“The Department of Homeland Security’s official watchdog is accusing his own agency of slow-walking the public release of a report about confusion that ensued earlier this year after President Donald Trump issued his first travel ban executive order.
The still-unreleased inspector general report found that senior managers at Customs and Border Protection were “caught by surprise” by Trump’s order and that agency officials “violated two court orders” limiting implementation of Trump’s directive to suspend travel to the U.S. by citizens of seven majority-Muslim countries, according to a letter sent to lawmakers Monday and obtained by POLITICO.
The report’s conclusions appear to be sharply in tension with the picture the White House tried to paint of the execution of Trump’s Jan. 27 order, which led to confusion throughout the air travel system, protests at airports and delays at ports of entry to the U.S.
“It really is a massive success story in terms of implementation on every single level,” a senior administration official told reporters two days after Trump ordered the move.
The unusual missive to Congress on Monday from Inspector General John Roth said his 87-page report was sent to DHS leadership Oct. 6, but officials have declined to authorize its release over the past six weeks.
Roth said officials informed his office that the report is under review for information that may be subject to attorney-client privilege or to a privilege protecting the agency’s “deliberative process.”
“I am very troubled by this development,” Roth wrote, referring to the deliberate process claim. “This is the first time in my tenure as Inspector General that the Department has indicated that they may assert this privilege in connection with one of our reports or considered preventing the release of a report on that basis. In fact, we regularly have published dozens of reports that delve into the Department’s rationale for specific policies and decisions, and comment on the basis and process on which those decisions were made.”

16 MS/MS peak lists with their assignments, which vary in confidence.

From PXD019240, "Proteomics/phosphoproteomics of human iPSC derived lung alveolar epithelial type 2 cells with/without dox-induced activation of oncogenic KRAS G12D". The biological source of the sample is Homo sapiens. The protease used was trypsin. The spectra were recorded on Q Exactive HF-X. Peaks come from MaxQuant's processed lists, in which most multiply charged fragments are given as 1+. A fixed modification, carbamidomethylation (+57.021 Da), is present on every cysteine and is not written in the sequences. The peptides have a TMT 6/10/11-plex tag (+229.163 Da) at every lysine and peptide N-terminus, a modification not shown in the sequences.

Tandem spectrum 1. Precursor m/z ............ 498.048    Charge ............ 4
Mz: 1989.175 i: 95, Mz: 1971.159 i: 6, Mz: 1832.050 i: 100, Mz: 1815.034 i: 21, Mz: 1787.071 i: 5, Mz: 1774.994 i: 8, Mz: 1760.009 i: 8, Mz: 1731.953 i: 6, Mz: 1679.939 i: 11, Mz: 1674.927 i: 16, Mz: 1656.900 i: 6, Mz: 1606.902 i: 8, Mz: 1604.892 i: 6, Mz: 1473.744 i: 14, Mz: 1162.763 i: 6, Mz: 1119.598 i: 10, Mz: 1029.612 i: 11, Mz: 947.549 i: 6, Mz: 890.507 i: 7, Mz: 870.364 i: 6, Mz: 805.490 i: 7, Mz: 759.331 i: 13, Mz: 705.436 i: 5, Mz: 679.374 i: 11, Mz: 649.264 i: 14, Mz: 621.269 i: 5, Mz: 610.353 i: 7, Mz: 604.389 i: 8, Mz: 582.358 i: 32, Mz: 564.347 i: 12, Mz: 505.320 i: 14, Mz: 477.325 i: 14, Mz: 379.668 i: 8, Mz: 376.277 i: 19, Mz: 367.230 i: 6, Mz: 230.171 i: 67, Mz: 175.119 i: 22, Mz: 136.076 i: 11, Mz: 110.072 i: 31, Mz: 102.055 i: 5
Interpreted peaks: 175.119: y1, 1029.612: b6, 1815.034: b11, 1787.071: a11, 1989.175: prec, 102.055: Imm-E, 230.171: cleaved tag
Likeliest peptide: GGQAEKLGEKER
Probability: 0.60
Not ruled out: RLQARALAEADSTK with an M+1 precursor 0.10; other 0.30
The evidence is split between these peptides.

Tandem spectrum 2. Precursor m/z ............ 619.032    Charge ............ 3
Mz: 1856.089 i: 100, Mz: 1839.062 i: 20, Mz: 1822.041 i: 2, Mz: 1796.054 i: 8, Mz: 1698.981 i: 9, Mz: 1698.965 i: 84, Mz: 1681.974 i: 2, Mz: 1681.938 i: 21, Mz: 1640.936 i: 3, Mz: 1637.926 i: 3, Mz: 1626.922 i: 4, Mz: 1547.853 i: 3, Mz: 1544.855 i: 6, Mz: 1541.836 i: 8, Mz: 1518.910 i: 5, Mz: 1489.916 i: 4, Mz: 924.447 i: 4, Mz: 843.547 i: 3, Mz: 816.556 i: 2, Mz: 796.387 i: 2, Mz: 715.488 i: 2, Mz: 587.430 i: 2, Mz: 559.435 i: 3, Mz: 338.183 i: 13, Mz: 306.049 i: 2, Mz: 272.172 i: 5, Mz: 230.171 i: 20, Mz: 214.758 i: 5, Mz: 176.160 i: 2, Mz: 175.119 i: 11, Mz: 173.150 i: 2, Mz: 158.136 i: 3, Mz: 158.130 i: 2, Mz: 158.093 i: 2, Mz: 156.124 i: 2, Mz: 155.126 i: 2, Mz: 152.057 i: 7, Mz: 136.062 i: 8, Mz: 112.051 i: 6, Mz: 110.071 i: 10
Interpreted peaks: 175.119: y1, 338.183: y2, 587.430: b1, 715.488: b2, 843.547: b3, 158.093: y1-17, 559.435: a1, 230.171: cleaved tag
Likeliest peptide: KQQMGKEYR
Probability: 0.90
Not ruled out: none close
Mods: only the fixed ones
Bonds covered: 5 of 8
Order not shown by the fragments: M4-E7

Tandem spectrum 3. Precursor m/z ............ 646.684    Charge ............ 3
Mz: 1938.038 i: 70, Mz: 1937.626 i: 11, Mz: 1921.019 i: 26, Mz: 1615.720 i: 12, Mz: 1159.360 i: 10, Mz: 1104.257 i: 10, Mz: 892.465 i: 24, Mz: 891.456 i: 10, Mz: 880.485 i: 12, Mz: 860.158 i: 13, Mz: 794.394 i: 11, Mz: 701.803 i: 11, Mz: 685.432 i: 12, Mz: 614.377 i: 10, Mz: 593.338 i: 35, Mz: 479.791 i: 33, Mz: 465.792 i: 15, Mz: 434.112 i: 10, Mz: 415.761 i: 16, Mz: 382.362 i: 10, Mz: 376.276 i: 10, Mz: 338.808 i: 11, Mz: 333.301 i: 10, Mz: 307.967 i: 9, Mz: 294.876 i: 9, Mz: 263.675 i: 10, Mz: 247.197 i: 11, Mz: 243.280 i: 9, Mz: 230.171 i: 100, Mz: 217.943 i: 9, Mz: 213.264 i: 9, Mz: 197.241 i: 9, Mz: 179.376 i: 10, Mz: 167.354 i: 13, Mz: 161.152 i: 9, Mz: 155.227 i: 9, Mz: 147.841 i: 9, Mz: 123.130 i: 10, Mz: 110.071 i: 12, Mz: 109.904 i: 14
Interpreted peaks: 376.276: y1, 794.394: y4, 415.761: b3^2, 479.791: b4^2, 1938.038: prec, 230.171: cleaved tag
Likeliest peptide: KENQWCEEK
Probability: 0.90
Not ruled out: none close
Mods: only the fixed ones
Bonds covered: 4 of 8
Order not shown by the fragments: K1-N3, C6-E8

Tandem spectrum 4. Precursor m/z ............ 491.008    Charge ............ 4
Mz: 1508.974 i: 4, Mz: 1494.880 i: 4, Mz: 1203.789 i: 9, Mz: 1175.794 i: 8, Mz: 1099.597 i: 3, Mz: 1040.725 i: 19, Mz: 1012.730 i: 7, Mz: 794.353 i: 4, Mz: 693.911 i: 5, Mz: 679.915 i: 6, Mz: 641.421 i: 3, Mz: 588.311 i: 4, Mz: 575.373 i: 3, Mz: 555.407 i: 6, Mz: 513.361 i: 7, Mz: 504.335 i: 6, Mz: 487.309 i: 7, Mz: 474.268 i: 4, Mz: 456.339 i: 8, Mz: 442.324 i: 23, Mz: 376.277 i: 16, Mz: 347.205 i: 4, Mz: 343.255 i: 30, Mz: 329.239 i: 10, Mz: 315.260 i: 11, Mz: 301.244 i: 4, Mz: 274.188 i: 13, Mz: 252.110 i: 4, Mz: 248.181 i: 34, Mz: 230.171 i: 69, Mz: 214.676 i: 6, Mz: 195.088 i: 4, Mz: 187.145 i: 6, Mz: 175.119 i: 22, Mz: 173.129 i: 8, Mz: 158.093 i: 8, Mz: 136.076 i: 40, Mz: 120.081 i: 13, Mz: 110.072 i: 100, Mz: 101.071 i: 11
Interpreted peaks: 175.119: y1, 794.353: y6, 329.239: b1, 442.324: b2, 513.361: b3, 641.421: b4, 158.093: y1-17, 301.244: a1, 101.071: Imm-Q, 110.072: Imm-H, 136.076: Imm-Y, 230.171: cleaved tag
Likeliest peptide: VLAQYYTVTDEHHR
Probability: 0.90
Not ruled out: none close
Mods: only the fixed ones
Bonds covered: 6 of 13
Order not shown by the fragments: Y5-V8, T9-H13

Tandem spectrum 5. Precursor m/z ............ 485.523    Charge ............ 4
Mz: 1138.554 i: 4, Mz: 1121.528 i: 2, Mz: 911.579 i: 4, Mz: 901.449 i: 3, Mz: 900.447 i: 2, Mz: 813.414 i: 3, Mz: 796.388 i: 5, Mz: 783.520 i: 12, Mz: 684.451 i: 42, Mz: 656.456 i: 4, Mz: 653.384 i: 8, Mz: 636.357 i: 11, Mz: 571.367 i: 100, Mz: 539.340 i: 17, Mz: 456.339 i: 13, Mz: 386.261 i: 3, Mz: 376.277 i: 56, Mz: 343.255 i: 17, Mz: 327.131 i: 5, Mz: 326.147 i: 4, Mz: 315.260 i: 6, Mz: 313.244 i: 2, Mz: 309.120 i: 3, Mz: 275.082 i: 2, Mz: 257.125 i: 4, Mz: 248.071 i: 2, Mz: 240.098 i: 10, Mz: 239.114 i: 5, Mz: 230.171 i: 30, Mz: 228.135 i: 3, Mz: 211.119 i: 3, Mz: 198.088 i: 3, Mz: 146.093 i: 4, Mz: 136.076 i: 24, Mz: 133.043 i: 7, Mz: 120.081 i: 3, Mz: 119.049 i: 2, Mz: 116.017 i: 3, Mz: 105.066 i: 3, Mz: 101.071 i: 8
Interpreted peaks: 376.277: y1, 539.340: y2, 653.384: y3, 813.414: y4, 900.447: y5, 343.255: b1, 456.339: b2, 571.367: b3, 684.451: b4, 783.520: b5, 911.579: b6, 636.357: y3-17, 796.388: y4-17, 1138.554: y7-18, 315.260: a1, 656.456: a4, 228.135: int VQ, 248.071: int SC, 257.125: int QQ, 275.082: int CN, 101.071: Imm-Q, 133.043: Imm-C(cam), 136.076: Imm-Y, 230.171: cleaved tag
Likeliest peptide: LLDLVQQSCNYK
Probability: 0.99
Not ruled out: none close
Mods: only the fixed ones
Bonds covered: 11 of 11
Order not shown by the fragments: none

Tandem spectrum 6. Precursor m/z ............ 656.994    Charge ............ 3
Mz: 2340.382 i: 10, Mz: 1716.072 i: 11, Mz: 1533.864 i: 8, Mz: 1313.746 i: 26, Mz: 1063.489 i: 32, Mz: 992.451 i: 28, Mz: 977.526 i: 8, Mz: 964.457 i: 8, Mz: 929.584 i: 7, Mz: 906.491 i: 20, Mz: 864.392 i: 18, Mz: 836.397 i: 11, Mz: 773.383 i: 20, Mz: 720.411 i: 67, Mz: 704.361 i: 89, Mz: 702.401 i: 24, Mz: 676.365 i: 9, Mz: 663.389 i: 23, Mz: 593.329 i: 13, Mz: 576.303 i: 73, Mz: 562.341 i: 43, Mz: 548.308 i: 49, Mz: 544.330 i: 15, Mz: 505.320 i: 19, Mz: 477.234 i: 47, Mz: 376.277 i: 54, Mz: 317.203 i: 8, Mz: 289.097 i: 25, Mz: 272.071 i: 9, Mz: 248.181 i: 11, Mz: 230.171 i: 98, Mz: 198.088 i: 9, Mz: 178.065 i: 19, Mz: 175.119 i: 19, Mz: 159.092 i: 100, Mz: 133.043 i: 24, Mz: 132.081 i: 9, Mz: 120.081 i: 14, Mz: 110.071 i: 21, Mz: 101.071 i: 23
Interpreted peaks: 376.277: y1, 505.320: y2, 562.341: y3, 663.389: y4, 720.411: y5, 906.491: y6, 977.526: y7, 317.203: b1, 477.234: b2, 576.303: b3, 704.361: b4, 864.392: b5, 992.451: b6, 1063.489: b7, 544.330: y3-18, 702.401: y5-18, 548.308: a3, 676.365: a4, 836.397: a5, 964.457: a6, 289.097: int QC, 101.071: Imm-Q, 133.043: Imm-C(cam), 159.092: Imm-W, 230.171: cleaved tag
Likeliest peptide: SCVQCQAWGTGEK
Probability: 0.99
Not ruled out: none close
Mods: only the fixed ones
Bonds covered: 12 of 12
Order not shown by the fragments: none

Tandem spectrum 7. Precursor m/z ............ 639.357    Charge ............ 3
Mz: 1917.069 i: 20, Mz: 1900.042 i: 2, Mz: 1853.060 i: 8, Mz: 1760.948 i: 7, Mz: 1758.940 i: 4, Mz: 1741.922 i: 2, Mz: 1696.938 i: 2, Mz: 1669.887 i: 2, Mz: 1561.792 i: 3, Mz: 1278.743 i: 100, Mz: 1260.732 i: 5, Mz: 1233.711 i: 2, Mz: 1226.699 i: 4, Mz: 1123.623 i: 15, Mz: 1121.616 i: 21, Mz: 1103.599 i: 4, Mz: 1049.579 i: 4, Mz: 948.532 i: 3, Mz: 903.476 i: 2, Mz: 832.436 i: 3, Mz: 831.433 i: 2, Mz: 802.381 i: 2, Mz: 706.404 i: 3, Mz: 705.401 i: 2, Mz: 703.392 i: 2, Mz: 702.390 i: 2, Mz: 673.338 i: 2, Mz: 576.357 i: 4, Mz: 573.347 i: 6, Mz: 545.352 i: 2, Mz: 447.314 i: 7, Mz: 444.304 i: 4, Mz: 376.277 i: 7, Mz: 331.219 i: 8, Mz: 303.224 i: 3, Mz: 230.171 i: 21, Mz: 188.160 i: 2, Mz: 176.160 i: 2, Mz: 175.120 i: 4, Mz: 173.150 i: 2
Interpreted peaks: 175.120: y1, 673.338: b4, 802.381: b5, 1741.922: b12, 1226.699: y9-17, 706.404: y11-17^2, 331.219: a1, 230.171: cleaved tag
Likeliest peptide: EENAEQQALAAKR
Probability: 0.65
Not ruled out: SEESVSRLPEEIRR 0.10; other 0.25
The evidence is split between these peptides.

Asked about Roth’s letter, DHS spokesman Tyler Houlton defended the department’s handling of the report, as well as the travel ban Trump ordered Jan. 27.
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Despite the lack of permission to release the report, Roth’s seven-page letter does outline its key findings. He suggests that while most Customs and Border Protection staffers did their best to implement the policy humanely, the lack of advance notice caused significant problems and led to a lack of clarity on key issues, including whether so-called green card holders were covered by the ban.
“During the early period of the implementation of the order, neither CBP nor the Department was sure of the answers to basic questions as to the scope of the order, such as whether the order applied to Lawful Permanent Residents (LPRs), a significant percentage of the affected travelers and a fundamental question that should have been resolved early in the process,” Roth wrote.
The IG review compliments CBP personnel at various ports, saying many used their own funds to buy food and water for travelers delayed by the policy. The report also finds that officers generally complied with court orders that were quickly issued freezing efforts to expel travelers from the U.S.
However, Roth said CBP defied court orders by providing guidance to airlines not to allow travelers from certain countries to board flights bound for the U.S.
“While CBP complied with court orders at U.S. ports of entry with travelers who had already arrived, CBP was very aggressive in preventing affected travelers from boarding aircraft bound for the United States, and took actions that, in our view, violated, two separate court orders,” he wrote.
Records obtained by POLITICO through an ongoing Freedom of Information Act lawsuit underscore concerns by DHS personnel that there was no clear guidance about how to interpret the first order.
“We got a memo from the White House saying one thing and now the Press Secretary said another,” a senior CBP official wrote to an American Airlines executive in a Feb. 1 email explaining why the agency just abruptly withdrew guidance sent to major international air carriers.
Former Justice Department Inspector General Michael Bromwich said a letter like Roth’s is a rarity, but so is an agency trying to block disclosure of a report on the grounds being cited by DHS.
“It’s quite unusual. If agencies asserted these privileges as broadly as the letter says DHS is doing in this case, the ability of IGs to investigate important matters would be significantly compromised,” Bromwich told POLITICO. “In my tenure as IG, I don’t recall any instances in which the attorney-client or deliberative privileges were invoked by DOJ.”
Read the full report at the link.
Pretty typical Trump Administration stuff.